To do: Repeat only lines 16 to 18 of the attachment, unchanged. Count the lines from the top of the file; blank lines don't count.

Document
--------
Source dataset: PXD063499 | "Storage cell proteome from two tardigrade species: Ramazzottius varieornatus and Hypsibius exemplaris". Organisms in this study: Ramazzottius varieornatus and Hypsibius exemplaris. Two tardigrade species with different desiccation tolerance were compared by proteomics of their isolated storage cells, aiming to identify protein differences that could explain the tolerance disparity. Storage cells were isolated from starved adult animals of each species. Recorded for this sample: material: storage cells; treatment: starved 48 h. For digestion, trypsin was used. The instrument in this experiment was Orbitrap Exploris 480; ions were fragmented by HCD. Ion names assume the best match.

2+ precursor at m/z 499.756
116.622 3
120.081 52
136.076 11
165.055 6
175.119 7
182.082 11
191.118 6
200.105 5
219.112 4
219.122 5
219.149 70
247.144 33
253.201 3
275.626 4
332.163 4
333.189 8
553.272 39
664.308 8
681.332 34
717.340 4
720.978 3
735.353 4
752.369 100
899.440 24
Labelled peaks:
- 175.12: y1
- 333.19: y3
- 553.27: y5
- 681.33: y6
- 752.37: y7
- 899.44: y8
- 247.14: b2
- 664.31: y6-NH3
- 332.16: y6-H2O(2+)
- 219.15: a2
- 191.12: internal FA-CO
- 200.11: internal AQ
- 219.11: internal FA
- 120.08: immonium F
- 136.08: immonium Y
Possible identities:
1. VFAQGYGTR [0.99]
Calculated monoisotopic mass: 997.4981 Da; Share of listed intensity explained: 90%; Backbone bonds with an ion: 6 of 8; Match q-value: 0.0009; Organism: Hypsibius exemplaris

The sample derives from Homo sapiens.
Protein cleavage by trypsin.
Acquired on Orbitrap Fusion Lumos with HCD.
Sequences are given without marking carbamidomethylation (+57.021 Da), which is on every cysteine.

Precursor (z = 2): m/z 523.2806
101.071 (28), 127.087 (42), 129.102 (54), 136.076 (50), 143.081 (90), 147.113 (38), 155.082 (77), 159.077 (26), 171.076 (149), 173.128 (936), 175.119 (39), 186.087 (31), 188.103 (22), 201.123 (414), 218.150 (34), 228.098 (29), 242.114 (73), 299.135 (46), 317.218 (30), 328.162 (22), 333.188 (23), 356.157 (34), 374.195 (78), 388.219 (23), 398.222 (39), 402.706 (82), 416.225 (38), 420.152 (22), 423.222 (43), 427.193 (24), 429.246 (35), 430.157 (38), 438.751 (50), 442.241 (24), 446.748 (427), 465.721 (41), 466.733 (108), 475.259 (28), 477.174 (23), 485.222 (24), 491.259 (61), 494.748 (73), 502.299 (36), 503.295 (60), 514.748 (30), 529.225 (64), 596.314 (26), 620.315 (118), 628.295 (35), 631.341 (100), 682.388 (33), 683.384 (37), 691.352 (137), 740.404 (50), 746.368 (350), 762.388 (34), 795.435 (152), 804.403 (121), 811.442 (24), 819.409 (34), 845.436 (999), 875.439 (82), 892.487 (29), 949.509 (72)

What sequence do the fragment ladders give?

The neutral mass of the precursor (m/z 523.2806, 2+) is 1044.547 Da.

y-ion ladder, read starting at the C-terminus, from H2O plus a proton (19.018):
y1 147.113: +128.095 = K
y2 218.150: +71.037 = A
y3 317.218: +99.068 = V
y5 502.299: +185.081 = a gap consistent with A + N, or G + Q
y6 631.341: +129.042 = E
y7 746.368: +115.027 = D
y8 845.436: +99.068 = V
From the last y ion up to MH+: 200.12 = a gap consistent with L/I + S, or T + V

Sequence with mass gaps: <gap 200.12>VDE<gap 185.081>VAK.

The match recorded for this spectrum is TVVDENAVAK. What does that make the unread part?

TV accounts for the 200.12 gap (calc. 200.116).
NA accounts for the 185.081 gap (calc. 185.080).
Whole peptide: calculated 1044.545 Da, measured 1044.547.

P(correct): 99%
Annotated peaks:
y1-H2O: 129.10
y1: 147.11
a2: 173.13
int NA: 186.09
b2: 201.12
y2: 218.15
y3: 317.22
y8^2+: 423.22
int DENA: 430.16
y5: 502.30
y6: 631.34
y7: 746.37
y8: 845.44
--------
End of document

275.626 4
332.163 4
333.189 8